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Why do they need larger arm then? Just to spray water from further away?

I heard they are going to use dust absorbing powders to clean the air, and then work with concrete. Water contamination will remain a problem though.

by das monde on Fri Apr 1st, 2011 at 03:24:45 AM EST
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Why do they need larger arm then?

Based on the photo of concrete pump truck action at the No. 4 reactor below, the currently used vehicle seems only enough to reach the edge of the buildings, so I guess it will help to better reach the parts of the top floor further away from accessible sides. (I'm not sure though whether the arm can be telescoped out further, but none of the photos I shaw showed it reaching further.)

I heard they are going to use dust absorbing powders to clean the air

No, resins to prevent dust on the ground being picked up by wind.

Fukushima plant groundwater likely contaminated despite data error | Kyodo News

In an effort to prevent radioactive dust from being dispersed by wind and rain from the plant, TEPCO will begin a test spraying of a water-soluble resin, which has coating effects, later in the day.

As a result of hydrogen explosions, masses of debris have been strewn around the site, which was ravaged by the March 11 earthquake and tsunami. A total of 60,000 liters of resin will be sprayed over a period of two weeks.



*Lunatic*, n.
One whose delusions are out of fashion.
by DoDo on Fri Apr 1st, 2011 at 03:57:37 AM EST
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Would you expect them to solve the problems just by spraying water? Apparently they can't get it inside reactors anyway.
by das monde on Fri Apr 1st, 2011 at 06:11:36 AM EST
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Depends on which problem you mean. Spraying water is irrelevant to the reactor cores, they are now pumping freshwater across pipes to cool those. For the cooling of the spent fuel ponds, spraying water does solve the problem, but a permanent way of pumping water across a heat exchanger would be desirable eventually, and of course a cover overhead, but first the wreckage would have to be removed for anything stable. I'm not sure what problem concrete would be supposed to solve – maybe it would block aerial fallout, but that only if cooling efforts are abandoned (both in the spent fuel pools and reactor cores) and all steam is let off first, but then you have complete meltdowns and a bigger problem underneath the reactor.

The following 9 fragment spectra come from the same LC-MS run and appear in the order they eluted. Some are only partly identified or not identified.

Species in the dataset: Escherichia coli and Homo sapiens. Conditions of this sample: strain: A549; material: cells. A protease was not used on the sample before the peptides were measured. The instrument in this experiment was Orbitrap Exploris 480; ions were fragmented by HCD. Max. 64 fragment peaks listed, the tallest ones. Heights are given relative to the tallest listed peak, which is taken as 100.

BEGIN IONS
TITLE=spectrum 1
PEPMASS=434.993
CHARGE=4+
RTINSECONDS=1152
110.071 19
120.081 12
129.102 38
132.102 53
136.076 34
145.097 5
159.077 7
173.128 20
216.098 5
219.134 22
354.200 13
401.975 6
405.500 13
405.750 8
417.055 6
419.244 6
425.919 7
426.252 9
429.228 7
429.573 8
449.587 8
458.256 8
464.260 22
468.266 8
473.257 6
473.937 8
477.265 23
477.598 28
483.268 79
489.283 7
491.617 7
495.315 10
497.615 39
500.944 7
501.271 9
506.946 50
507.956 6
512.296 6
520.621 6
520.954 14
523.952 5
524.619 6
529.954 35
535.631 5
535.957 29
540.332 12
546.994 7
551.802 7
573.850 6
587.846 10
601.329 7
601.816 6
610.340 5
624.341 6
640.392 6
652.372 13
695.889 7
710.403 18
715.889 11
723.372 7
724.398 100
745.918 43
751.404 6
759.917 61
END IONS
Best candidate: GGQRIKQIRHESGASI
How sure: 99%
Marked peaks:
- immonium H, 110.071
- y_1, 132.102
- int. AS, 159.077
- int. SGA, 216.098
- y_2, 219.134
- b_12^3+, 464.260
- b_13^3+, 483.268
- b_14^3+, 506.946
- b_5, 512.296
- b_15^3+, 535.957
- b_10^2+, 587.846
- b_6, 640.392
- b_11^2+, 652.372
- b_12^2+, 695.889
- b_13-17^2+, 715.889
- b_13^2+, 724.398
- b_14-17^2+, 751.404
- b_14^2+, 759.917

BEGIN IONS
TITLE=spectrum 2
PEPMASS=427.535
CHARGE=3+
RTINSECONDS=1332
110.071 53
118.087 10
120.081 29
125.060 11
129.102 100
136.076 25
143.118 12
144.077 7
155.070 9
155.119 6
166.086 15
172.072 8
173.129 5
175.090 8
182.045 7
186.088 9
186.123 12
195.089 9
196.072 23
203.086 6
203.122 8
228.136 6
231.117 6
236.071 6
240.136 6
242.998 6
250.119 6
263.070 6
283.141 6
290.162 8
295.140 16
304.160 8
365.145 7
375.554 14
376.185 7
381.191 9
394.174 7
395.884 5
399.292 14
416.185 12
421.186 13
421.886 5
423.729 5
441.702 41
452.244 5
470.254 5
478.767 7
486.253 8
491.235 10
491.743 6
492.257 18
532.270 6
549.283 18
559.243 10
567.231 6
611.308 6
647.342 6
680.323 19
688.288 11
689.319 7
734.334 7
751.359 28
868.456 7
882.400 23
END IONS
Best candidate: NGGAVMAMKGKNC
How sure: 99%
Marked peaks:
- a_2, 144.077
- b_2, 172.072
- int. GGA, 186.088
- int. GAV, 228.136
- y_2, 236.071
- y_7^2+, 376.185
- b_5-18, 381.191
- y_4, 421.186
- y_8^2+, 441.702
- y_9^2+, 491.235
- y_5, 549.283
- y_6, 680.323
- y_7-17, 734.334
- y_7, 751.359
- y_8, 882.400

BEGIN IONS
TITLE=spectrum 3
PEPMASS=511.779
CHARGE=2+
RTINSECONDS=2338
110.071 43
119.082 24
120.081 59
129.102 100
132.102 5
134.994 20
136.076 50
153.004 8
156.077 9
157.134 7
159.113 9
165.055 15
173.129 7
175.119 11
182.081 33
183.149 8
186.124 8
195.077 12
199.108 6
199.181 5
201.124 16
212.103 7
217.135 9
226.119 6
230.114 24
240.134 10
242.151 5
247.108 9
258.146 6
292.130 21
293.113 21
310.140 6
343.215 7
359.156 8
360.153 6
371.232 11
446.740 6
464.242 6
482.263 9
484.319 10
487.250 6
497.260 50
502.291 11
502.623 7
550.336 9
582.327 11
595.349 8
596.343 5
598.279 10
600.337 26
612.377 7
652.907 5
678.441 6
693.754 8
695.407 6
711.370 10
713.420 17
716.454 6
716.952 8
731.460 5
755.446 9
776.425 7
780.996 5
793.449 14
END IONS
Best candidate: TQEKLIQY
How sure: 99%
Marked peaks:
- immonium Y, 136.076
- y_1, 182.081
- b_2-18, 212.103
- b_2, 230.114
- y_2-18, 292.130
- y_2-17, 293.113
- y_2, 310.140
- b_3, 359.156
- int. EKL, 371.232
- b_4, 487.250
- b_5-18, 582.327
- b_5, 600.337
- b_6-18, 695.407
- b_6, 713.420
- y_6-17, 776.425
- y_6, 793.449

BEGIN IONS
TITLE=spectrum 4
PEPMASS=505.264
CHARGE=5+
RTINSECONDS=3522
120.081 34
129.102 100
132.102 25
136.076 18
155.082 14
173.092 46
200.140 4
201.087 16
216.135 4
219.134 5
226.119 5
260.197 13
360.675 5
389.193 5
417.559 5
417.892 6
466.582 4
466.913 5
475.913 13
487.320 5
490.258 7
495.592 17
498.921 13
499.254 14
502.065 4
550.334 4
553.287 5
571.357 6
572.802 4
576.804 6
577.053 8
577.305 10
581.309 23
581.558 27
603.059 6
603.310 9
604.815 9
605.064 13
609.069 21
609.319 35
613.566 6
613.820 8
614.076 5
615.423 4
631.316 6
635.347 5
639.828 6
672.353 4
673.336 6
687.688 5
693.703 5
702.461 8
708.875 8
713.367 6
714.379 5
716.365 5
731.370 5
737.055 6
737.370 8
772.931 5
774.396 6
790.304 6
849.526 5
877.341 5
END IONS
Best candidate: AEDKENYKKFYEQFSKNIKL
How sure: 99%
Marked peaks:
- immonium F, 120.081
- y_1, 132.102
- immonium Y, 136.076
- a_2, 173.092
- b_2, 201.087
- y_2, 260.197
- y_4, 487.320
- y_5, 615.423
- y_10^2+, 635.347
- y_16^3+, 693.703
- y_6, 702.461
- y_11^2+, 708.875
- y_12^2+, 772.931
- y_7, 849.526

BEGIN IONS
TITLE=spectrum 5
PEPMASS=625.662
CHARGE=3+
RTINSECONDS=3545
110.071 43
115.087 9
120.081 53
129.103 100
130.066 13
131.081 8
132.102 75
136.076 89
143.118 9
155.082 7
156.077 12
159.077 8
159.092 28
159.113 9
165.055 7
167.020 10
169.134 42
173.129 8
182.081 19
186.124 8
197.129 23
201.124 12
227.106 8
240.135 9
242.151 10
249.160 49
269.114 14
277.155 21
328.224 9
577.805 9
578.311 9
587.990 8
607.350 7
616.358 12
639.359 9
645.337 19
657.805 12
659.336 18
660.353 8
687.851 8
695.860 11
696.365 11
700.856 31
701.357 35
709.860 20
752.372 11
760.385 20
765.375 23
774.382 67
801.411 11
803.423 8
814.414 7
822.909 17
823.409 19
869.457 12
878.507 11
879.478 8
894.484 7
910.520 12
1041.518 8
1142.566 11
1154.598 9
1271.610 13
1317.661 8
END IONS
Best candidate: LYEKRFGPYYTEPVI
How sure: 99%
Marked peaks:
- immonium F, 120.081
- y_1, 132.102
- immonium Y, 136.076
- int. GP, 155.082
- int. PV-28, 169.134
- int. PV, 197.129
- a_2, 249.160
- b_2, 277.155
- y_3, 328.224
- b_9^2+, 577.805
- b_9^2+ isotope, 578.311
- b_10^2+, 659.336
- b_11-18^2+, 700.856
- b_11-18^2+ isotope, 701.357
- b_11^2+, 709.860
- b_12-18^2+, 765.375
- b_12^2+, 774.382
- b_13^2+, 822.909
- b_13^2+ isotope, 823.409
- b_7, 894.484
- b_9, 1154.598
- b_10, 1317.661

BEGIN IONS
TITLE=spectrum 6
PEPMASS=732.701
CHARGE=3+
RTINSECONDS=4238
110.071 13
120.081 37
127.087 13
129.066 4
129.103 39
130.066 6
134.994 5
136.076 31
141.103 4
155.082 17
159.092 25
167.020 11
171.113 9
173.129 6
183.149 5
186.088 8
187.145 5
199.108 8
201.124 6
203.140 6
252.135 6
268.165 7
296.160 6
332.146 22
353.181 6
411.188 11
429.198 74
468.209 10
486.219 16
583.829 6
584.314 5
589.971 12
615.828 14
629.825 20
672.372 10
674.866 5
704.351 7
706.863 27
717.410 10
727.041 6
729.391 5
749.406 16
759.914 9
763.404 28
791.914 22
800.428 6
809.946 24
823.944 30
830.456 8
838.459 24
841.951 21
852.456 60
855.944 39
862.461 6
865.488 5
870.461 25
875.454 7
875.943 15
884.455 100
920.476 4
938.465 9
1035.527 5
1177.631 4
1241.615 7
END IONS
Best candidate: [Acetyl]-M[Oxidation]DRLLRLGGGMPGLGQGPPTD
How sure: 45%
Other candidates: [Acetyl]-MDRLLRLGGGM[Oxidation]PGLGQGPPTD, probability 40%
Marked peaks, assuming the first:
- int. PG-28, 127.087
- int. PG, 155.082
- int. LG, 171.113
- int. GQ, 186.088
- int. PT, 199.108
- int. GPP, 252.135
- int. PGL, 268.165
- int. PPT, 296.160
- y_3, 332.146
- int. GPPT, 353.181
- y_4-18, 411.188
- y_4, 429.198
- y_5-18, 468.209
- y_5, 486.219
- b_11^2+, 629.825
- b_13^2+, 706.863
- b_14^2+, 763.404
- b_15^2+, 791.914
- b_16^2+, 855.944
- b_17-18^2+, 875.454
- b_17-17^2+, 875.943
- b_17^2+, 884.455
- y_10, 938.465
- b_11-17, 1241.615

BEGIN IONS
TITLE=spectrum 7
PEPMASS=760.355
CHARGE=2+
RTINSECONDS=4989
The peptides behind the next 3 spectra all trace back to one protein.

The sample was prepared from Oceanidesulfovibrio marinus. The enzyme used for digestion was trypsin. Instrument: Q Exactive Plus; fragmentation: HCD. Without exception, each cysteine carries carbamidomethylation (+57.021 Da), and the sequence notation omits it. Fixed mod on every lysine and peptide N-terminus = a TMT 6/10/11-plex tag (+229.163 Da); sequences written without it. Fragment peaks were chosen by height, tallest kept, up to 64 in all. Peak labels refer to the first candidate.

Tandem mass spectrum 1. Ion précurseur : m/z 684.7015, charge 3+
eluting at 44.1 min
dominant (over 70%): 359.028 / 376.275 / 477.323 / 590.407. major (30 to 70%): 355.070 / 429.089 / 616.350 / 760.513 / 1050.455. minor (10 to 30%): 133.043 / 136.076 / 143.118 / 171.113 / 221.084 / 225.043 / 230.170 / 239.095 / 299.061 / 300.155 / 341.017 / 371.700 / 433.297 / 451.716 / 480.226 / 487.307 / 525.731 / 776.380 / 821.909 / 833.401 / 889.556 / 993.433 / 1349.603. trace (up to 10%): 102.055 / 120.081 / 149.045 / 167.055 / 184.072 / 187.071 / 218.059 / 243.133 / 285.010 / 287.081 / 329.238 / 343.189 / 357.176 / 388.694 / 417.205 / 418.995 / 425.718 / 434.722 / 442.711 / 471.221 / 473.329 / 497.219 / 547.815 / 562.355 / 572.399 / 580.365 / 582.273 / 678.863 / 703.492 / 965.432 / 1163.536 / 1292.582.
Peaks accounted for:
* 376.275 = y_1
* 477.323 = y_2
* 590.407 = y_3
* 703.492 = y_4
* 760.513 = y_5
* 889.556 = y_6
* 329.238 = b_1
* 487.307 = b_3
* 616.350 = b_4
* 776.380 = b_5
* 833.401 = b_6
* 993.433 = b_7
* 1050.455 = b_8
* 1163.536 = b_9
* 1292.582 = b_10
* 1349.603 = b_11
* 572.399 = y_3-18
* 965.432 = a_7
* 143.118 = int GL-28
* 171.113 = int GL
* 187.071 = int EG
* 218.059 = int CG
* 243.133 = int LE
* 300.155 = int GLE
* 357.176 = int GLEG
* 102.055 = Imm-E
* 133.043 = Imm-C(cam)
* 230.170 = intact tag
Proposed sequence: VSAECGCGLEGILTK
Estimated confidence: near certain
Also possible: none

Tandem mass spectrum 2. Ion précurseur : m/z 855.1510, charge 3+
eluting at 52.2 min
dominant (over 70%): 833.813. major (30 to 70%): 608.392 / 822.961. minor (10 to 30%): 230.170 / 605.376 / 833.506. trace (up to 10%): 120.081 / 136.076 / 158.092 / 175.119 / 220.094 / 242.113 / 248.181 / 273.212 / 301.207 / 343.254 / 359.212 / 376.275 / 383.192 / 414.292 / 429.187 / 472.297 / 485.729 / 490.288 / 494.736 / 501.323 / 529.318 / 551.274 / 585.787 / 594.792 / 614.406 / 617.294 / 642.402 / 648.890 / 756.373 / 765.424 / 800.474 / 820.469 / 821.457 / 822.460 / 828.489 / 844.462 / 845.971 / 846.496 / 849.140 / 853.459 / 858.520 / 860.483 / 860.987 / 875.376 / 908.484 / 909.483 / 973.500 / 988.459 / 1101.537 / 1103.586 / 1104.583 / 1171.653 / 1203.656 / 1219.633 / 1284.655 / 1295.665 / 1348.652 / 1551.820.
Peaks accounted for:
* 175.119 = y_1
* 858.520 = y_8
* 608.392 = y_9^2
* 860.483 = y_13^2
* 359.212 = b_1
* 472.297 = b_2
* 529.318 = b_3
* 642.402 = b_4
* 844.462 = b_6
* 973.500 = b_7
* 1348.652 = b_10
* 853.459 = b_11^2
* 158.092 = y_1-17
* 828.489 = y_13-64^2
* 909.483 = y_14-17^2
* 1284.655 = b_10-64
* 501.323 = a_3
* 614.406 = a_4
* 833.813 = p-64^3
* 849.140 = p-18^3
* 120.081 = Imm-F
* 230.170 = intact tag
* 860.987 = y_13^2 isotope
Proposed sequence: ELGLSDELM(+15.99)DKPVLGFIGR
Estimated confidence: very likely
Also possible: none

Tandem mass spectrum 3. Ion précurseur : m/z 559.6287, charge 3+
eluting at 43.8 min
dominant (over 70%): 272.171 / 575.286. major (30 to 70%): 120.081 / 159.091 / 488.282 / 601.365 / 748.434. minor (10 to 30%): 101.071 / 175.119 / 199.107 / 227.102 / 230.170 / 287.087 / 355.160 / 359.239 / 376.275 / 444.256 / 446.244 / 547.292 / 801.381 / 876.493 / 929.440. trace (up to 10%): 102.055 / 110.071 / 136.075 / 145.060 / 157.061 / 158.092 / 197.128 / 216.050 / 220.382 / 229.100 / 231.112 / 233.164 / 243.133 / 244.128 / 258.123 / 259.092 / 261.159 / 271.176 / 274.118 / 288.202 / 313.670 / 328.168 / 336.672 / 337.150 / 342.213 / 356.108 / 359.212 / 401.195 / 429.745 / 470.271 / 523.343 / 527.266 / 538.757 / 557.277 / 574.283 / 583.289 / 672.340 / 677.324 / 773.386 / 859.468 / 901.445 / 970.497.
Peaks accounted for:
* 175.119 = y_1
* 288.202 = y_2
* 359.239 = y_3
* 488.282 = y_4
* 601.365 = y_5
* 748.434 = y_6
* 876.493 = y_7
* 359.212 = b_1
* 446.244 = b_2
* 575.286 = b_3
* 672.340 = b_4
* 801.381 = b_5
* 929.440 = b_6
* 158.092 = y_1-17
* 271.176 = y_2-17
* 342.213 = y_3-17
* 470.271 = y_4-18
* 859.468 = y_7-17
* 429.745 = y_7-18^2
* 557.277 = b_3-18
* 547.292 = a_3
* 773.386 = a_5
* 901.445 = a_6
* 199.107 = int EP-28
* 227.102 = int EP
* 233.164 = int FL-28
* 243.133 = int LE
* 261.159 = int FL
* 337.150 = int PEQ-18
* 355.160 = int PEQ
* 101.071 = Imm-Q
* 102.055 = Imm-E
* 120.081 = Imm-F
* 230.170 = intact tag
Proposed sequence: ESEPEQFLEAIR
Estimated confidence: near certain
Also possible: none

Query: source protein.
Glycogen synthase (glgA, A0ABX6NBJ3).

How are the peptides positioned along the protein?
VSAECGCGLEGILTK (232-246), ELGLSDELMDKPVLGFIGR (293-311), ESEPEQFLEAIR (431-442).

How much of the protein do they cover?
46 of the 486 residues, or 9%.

*Lunatic*, n.
One whose delusions are out of fashion.
by DoDo on Fri Apr 1st, 2011 at 06:20:53 AM EST
[ Parent ]
Do we know that the pools' structure hasn't been damaged so that water leaks out through cracks? Those explosions have been quite spectacular.

Economics is politics by other means
by Migeru (migeru at eurotrib dot com) on Fri Apr 1st, 2011 at 06:21:54 AM EST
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Do we know that the pools' structure hasn't been damaged so that water leaks out through cracks?

No we don't. (We don't know how far the pool was re-filled, either.) However, we calculated that the No. 4 spent fuel pond heats at least at 2°C/h when not boiling and evaporates at 3.7 tons an hour when boiling, that's 88.8 t per day. The amounts pumped into the No. 4 reactor's spent fuel pool (see here) were 125-150 t at a time, the last time 140 t two days after the previous filling. That is in the right ballpark if you take the re-heating of water cooled by the previous addition into account.

*Lunatic*, n.
One whose delusions are out of fashion.

by DoDo on Fri Apr 1st, 2011 at 06:34:21 AM EST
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